So one sticky spring night in 2016, I gathered my courage and plugged in my keyboard at the Lamplighter Lounge, finally ready to share the music I had been hoarding since youth. I took a deep calming breath, put my fingers to the keys, and totally bombed. I cannot impart to you how hard I bombed. My voice shook and cracked, my hands and legs trembled uncontrollably, and I forgot the lyrics to songs I had written myself and sung hundreds of times. I flew mortified from the stage, certain I would never perform again.

A couple months later, I was asked to play a pop-up show at Urban Outfitters, where I worked at the time, and I heard myself agreeing to do it. I figured playing the piano was better than folding panties, and there was no way I could do as badly as I did at the Lamplighter. I was right. My hands still shook, my leg still trembled, and I didn’t hit every high note, but I did ok. People clapped. People told me which song was their favorite. Best of all, your very own GrrlPunch founders asked me to play at a fundraising event they were hosting at the Broad Avenue Water Tower the next month. My first real gig! Each subsequent show I played led to another opportunity- and each show my hands and feet and voice and confidence shook a bit less.

It took me four years to stop comparing my rough draft to other people’s final product. It took me four years to be ok with failure. It took me four years to share my art–and that is totally and completely and absolutely ok. The timeline of a celebrity that lands a chart-topping hit at age 16 doesn’t have to correlate with your personal timeline in order for you to succeed. Success and confidence and creativity come in waves, and come to people at different times and in different places. If you’re struggling with self-doubt, insecurity, and/or the confidence to share your work, that’s ok. Just know that your doubts do not reflect on the art itself, or on your ability to succeed.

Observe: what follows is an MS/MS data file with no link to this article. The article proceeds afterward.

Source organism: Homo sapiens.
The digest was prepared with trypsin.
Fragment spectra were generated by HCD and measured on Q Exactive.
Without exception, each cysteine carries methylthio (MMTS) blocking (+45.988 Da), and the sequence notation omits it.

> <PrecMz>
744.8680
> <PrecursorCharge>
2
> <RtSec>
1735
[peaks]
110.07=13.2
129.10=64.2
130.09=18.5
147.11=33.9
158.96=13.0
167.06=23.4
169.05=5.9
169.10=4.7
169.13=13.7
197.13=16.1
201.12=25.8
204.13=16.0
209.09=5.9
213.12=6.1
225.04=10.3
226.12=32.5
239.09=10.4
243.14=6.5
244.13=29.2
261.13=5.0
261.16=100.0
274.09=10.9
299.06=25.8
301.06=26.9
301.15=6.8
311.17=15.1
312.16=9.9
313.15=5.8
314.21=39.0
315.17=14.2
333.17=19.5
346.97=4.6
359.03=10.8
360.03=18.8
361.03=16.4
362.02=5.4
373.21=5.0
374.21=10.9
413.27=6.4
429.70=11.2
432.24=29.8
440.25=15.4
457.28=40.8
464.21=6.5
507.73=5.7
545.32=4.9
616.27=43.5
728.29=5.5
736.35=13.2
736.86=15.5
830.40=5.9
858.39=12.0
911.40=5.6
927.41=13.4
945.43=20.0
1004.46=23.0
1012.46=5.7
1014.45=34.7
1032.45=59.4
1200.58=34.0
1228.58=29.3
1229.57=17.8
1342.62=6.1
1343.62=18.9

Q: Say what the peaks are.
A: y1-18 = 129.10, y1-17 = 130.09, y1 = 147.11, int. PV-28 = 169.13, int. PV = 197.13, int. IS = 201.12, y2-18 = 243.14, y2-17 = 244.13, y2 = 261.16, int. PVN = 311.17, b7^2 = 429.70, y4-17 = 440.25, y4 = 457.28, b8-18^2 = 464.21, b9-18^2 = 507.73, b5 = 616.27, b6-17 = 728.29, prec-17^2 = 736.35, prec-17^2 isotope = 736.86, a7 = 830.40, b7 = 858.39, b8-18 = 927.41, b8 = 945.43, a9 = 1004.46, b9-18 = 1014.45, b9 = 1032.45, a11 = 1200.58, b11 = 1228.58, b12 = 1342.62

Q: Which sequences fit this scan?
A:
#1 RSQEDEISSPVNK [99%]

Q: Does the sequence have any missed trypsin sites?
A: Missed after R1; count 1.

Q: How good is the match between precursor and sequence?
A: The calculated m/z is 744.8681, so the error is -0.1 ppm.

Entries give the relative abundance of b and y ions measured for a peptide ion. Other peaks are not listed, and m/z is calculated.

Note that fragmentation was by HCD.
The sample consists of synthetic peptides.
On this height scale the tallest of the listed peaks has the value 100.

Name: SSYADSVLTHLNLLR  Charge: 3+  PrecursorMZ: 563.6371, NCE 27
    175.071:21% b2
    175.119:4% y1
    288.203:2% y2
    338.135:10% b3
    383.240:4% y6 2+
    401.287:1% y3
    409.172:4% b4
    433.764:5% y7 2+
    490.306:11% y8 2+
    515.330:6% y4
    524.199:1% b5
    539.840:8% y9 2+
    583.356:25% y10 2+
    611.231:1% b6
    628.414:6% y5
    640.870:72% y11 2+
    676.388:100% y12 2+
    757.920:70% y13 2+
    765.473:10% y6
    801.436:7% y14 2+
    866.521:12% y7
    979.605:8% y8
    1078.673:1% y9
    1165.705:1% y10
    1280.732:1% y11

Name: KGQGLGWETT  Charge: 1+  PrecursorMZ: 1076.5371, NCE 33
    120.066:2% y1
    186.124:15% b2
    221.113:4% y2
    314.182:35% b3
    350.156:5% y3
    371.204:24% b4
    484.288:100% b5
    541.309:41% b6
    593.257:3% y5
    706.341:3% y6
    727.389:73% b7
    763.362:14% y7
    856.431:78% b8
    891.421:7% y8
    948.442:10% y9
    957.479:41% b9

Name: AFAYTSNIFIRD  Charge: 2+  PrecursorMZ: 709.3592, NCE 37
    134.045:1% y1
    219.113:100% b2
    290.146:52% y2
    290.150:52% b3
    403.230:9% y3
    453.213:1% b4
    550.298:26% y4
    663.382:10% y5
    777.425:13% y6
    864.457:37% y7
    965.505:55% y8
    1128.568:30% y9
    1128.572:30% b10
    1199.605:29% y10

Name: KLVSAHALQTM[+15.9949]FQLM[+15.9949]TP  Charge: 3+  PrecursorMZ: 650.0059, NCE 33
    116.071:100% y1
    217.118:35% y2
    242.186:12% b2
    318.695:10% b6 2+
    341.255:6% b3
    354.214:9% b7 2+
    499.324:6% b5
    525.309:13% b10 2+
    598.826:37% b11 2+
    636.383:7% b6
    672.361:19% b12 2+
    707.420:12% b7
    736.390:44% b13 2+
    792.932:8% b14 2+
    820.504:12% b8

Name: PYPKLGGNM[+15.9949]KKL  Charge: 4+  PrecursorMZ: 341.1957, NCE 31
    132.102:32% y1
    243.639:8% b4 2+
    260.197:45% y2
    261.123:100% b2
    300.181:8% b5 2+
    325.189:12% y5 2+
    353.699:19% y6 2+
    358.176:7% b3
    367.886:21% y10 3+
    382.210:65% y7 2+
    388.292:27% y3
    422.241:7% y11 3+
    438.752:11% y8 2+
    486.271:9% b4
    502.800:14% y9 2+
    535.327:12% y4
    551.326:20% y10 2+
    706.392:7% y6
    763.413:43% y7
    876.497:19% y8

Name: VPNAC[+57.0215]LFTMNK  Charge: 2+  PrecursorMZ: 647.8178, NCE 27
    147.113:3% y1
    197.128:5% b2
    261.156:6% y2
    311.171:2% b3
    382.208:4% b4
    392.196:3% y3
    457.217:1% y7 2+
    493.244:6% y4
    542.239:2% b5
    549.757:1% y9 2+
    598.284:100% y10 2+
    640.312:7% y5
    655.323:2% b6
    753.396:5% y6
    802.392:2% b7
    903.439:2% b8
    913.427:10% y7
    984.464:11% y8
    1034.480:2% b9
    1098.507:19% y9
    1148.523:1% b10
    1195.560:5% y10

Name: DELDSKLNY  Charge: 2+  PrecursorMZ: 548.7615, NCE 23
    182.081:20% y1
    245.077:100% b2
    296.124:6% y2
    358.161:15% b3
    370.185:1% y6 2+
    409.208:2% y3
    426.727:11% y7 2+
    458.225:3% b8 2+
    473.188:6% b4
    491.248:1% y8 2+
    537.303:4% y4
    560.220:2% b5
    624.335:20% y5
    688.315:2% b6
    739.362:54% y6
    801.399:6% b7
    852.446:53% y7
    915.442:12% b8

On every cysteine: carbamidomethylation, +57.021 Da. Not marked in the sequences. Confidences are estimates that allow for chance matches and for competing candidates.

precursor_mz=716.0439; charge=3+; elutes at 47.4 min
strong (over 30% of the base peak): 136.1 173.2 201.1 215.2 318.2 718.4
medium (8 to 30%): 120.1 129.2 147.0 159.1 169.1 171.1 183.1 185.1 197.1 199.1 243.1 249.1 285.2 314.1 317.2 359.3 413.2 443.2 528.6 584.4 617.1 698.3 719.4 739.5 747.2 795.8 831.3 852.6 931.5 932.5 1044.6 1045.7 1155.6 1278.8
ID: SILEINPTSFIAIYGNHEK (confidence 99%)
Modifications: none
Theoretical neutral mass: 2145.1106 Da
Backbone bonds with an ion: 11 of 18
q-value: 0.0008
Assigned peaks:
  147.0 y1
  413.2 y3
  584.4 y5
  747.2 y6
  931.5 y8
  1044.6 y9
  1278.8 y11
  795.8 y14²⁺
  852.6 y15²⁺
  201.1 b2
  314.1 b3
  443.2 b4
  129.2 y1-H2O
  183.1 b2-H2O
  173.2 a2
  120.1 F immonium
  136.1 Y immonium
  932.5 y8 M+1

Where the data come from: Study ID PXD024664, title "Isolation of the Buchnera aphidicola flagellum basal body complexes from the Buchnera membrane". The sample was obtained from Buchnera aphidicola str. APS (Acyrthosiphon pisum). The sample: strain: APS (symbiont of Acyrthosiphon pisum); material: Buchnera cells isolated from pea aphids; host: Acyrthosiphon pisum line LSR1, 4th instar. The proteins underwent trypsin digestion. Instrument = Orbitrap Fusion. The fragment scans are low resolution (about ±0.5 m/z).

I thought I knew where my path was taking me at age 18, even at age 21. I had no idea that by age 24 I would have an EP on iTunes/Spotify, or be opening for my favorite local bands, or that I would be planning my first tour. The way that I achieved my dreams was to be ok with throwing my rough drafts out into an ocean of final products. I had to swallow my pride and understand that I might not be the best or the brightest or the most polished, but I had passion, and more importantly than that, I was willing to fail, and willing to grow. As an artist, failing and growing are two constants that never cease.

Every successful artist out there who has built themselves up from nothing, has failed dozens or hundreds or thousands of times before achieving success. Part of being an artist, part of being a musician, is cataloguing your failures and your short-comings and learning from them and growing from them. It’s seeing the other people, especially the other women, who are succeeding and being inspired rather than jealous. It’s learning to collaborate, appreciate, and learn rather than compete and fear.

I broke the chains of insecurity when I had already given up on my dream ever becoming a reality. I encourage you to do the same. There is no timeline or paved road to success, especially as a creative. The one constant is allowing yourself to release your imperfect art into the world.